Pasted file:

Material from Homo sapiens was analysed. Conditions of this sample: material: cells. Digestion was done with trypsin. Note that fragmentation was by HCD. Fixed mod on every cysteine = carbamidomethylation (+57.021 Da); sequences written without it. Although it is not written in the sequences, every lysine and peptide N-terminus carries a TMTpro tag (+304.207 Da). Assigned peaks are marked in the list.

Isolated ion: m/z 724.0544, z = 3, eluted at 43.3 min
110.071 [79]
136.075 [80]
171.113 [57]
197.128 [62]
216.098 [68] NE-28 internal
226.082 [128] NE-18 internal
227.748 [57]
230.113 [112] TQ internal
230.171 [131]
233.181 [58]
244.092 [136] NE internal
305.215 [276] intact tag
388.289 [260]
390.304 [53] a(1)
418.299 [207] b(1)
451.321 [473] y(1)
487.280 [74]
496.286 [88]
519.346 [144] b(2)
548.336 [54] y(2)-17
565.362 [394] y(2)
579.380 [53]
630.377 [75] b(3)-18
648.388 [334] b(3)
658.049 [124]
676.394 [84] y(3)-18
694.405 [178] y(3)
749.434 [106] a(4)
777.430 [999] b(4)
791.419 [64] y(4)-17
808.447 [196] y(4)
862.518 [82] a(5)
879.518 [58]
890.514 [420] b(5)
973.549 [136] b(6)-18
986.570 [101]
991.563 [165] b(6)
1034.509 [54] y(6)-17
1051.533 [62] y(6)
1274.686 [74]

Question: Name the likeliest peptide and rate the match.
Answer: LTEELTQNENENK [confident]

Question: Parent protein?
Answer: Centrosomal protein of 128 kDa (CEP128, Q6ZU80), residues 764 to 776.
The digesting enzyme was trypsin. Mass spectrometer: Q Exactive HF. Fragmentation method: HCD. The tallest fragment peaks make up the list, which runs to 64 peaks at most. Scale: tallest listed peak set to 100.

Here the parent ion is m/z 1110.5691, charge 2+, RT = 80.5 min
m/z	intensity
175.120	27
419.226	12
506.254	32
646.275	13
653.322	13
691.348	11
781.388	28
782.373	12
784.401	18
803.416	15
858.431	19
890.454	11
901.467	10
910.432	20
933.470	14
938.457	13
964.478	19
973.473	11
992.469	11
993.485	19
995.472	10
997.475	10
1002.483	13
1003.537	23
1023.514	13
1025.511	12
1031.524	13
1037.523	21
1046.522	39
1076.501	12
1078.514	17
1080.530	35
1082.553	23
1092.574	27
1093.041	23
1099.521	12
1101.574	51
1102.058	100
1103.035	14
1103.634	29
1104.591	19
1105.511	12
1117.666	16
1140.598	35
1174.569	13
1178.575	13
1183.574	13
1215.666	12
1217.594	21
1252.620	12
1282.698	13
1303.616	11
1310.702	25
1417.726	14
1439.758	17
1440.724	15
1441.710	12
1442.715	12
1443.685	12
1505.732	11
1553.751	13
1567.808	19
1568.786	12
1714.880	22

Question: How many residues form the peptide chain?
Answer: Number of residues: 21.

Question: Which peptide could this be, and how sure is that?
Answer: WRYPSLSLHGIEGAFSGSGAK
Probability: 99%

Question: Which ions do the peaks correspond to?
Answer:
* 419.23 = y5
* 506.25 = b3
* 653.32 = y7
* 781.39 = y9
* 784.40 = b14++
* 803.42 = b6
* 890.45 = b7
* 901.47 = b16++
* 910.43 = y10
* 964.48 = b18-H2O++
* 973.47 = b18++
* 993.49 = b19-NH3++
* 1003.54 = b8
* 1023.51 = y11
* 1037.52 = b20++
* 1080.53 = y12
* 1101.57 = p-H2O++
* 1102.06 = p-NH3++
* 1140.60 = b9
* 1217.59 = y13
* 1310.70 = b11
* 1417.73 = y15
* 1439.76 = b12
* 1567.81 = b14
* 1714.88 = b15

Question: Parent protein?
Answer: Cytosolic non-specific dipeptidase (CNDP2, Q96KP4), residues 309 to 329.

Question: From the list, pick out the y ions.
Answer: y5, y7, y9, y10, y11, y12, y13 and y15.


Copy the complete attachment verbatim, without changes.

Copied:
Material from Homo sapiens was analysed. Conditions of this sample: material: cells. Digestion was done with trypsin. Note that fragmentation was by HCD. Fixed mod on every cysteine = carbamidomethylation (+57.021 Da); sequences written without it. Although it is not written in the sequences, every lysine and peptide N-terminus carries a TMTpro tag (+304.207 Da). Assigned peaks are marked in the list.

Isolated ion: m/z 724.0544, z = 3, eluted at 43.3 min
110.071 [79]
136.075 [80]
171.113 [57]
197.128 [62]
216.098 [68] NE-28 internal
226.082 [128] NE-18 internal
227.748 [57]
230.113 [112] TQ internal
230.171 [131]
233.181 [58]
244.092 [136] NE internal
305.215 [276] intact tag
388.289 [260]
390.304 [53] a(1)
418.299 [207] b(1)
451.321 [473] y(1)
487.280 [74]
496.286 [88]
519.346 [144] b(2)
548.336 [54] y(2)-17
565.362 [394] y(2)
579.380 [53]
630.377 [75] b(3)-18
648.388 [334] b(3)
658.049 [124]
676.394 [84] y(3)-18
694.405 [178] y(3)
749.434 [106] a(4)
777.430 [999] b(4)
791.419 [64] y(4)-17
808.447 [196] y(4)
862.518 [82] a(5)
879.518 [58]
890.514 [420] b(5)
973.549 [136] b(6)-18
986.570 [101]
991.563 [165] b(6)
1034.509 [54] y(6)-17
1051.533 [62] y(6)
1274.686 [74]

Question: Name the likeliest peptide and rate the match.
Answer: LTEELTQNENENK [confident]

Question: Parent protein?
Answer: Centrosomal protein of 128 kDa (CEP128, Q6ZU80), residues 764 to 776.
The digesting enzyme was trypsin. Mass spectrometer: Q Exactive HF. Fragmentation method: HCD. The tallest fragment peaks make up the list, which runs to 64 peaks at most. Scale: tallest listed peak set to 100.

Here the parent ion is m/z 1110.5691, charge 2+, RT = 80.5 min
m/z	intensity
175.120	27
419.226	12
506.254	32
646.275	13
653.322	13
691.348	11
781.388	28
782.373	12
784.401	18
803.416	15
858.431	19
890.454	11
901.467	10
910.432	20
933.470	14
938.457	13
964.478	19
973.473	11
992.469	11
993.485	19
995.472	10
997.475	10
1002.483	13
1003.537	23
1023.514	13
1025.511	12
1031.524	13
1037.523	21
1046.522	39
1076.501	12
1078.514	17
1080.530	35
1082.553	23
1092.574	27
1093.041	23
1099.521	12
1101.574	51
1102.058	100
1103.035	14
1103.634	29
1104.591	19
1105.511	12
1117.666	16
1140.598	35
1174.569	13
1178.575	13
1183.574	13
1215.666	12
1217.594	21
1252.620	12
1282.698	13
1303.616	11
1310.702	25
1417.726	14
1439.758	17
1440.724	15
1441.710	12
1442.715	12
1443.685	12
1505.732	11
1553.751	13
1567.808	19
1568.786	12
1714.880	22

Question: How many residues form the peptide chain?
Answer: Number of residues: 21.

Question: Which peptide could this be, and how sure is that?
Answer: WRYPSLSLHGIEGAFSGSGAK
Probability: 99%

Question: Which ions do the peaks correspond to?
Answer:
* 419.23 = y5
* 506.25 = b3
* 653.32 = y7
* 781.39 = y9
* 784.40 = b14++
* 803.42 = b6
* 890.45 = b7
* 901.47 = b16++
* 910.43 = y10
* 964.48 = b18-H2O++
* 973.47 = b18++
* 993.49 = b19-NH3++
* 1003.54 = b8
* 1023.51 = y11
* 1037.52 = b20++
* 1080.53 = y12
* 1101.57 = p-H2O++
* 1102.06 = p-NH3++
* 1140.60 = b9
* 1217.59 = y13
* 1310.70 = b11
* 1417.73 = y15
* 1439.76 = b12
* 1567.81 = b14
* 1714.88 = b15

Question: Parent protein?
Answer: Cytosolic non-specific dipeptidase (CNDP2, Q96KP4), residues 309 to 329.

Question: From the list, pick out the y ions.
Answer: y5, y7, y9, y10, y11, y12, y13 and y15.